Henry STAFFORD

(1st B. Stafford)

Born: 18 Sep 1501, Penshurst, Kent, England

Acceded: 1547

Died: 30 Apr 1563, Caus Castle, Shropshire, England

Buried: 6 May 1563, Worthen, Shropshire, England

Father: Edward STAFFORD (3° D. Buckingham)

Mother: Eleanor PERCY (D. Buckingham)

Married: Ursula POLE 16 Feb 1518/9, England

Children:

1. Henry STAFFORD (2° B. Stafford)

2. Edward STAFFORD (3° B. Stafford)

3. Richard STAFFORD

4. Thomas STAFFORD

5. Walter STAFFORD

6. William STAFFORD

7. Elizabeth STAFFORD

8. Dorothy STAFFORD

9. Anne STAFFORD

10. Susanna STAFFORD

11. Jane STAFFORD


Henry Stafford was born in Penshurst, Kent, England, one of four children and the only son of Edward Stafford, 3rd Duke of Buckingham and Eleanor Percy, Duchess of Buckingham. Eleanor (or Alianore) was the daughter of Henry Percy, 4th Earl of Northumberland and Maud Herbert. After his father's execution he managed to regain some of his family's position. Courtier and servant of all the Tudors from Henry VIII to Elizabeth I.

On 16 Feb 1518/9, Henry married Ursula Pole, the daughter of Margaret Plantagenet, Countess of Salisbury and Sir Richard Pole. The marriage had been arranged by the Duke of Buckingham, at the suggestion of Cardinal Thomas Wolsey. Following their marriage, Henry and Ursula made their home in the household of the Duke, where they had guardians to watch over them. In Nov 1520, their first child was born; they would have a total of seven sons and seven daughters.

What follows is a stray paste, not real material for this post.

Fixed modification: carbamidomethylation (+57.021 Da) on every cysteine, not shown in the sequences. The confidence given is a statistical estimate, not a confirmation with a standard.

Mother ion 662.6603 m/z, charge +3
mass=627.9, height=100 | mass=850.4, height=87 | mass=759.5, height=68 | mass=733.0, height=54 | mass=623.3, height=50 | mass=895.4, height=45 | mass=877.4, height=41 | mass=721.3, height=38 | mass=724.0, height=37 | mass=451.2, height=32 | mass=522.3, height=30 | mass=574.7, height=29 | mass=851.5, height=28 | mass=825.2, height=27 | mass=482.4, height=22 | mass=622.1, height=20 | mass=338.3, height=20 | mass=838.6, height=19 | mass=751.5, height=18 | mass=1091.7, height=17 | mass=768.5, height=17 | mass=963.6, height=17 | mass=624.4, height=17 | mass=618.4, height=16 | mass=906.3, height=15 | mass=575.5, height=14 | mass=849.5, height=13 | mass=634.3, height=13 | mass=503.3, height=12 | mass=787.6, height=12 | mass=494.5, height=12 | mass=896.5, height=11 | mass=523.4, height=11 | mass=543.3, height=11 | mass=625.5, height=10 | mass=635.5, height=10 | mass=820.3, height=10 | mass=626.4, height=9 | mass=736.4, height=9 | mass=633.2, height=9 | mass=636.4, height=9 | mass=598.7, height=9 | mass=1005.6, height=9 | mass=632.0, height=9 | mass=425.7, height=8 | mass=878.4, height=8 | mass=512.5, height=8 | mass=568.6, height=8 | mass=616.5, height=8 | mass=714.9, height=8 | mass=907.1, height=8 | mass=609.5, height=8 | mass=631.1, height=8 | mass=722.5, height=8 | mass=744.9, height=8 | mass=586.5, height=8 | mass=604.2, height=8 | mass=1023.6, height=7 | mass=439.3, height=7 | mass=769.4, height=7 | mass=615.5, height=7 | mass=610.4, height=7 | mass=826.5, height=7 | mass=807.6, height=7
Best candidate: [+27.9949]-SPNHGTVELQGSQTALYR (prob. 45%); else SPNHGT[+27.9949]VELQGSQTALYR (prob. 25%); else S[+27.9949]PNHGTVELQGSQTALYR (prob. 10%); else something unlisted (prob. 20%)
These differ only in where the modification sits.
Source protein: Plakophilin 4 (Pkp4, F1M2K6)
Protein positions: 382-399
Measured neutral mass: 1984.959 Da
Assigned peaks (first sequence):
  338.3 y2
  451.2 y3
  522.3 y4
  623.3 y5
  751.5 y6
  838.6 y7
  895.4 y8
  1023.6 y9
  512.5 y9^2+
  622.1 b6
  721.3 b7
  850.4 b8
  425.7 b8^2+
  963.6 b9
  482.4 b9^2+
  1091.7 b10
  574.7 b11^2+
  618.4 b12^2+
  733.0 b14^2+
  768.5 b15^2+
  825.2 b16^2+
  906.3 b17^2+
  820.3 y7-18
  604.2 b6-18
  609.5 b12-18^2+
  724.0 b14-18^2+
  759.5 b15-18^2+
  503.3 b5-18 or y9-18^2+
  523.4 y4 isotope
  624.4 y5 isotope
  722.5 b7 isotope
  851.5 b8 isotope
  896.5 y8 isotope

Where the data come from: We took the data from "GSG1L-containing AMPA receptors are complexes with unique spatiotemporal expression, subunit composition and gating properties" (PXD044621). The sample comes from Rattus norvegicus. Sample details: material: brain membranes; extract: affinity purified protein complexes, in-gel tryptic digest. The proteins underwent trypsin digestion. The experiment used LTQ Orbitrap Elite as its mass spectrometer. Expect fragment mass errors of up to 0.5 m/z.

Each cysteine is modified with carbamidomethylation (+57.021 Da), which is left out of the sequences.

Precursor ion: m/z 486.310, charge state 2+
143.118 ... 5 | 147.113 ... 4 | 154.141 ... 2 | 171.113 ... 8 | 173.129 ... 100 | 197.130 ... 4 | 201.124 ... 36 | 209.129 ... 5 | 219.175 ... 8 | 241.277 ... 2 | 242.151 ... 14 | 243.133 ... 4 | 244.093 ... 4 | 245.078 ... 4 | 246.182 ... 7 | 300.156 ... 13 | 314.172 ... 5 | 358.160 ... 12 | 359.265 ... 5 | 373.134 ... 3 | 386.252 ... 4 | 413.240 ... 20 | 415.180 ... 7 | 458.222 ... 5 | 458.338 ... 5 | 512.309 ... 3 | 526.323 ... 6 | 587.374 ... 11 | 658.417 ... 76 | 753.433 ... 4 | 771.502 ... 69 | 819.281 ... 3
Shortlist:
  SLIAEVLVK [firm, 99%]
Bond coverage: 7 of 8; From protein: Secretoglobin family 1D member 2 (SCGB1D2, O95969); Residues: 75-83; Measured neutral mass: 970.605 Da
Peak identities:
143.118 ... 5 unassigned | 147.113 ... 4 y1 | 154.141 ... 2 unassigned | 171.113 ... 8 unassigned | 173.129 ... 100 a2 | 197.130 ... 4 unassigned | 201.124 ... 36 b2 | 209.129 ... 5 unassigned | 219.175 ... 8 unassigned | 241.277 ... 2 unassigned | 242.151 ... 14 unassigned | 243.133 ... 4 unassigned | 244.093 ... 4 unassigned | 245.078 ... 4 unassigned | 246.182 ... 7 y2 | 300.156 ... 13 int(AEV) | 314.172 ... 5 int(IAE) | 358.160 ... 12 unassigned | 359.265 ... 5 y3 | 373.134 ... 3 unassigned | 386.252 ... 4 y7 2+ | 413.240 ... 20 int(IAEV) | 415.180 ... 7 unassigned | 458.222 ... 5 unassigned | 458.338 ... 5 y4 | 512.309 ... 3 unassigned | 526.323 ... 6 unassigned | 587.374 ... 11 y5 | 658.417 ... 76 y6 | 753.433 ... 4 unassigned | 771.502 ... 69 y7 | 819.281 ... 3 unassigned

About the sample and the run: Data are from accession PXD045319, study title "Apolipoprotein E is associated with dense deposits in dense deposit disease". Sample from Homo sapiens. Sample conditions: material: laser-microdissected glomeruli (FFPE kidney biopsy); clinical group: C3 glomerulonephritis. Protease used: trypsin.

He was styled Earl of Stafford until the attainder of his father, beheaded for treason in 1521. He was posthumously attainted by an Act of Parliament in 1523, with his title and estates being forfeited to the Crown. 

Lands and title taken from him, then "restored in blood only" by Henry VIII in 1523. In 1531, Staffordshire elected him as a recorder for the borough; he was later appointed JP for both Staffordshire and Shropshire in 1536. In 1547, Henry petitioned Parliament for restoration in blood, but did not claim any of his father's land or titles. He was summoned to Parliament by writ in 1548 and was thus created 1st Baron Stafford by Edward VI. This was the 4th creation of the barony which eventually became extinct in 1639, the title being resigned due to poverty. The barony was initially regarded as a new creation, but in Feb 1558, he won the right to have it recognised as carrying precedence from 1299.

Stafford had an extensive library of some 300 books, mostly Latin. In 1548, he published an English translation of the 1534 tract by Edward Foxe, as "The True Dyfferens Betwen the Royall Power and the Ecclesiasticall Power", (original title De vera differentia regiae potestatis et ecclesiae).

In 1554, after petitioning Mary for financial assistance, he was made one of two chamberlains of the exchequer, a position that brought with it £50. In 1557, his son Thomas was convicted of treason and executed for the Stafford´s Raid. Under Mary, with his reconversion to Catholicism he translated two tracts by Erasmus against Luther (neither survives). He commissioned other translations, such as Humphrey Lloyd's version of Vassaeus on urine, and influenced the publication of Mirror for Magistrates in 1559. 

Between 1558 and 1559, he was the Lord-Lieutenant of Staffordshire, a role that also included being appointed as Clerk of the Peace.

Henry died on 30 Apr 1563, at the age of about 62, at Caus Castle in Shropshire. He was buried in Worthen church nearby on 6 May. He was succeeded in his titles by his eldest surviving son, Henry as 2nd Baron Stafford, who himself died two years later. His brother Edward Stafford was the third baron. The Howard Papers show him died 1565.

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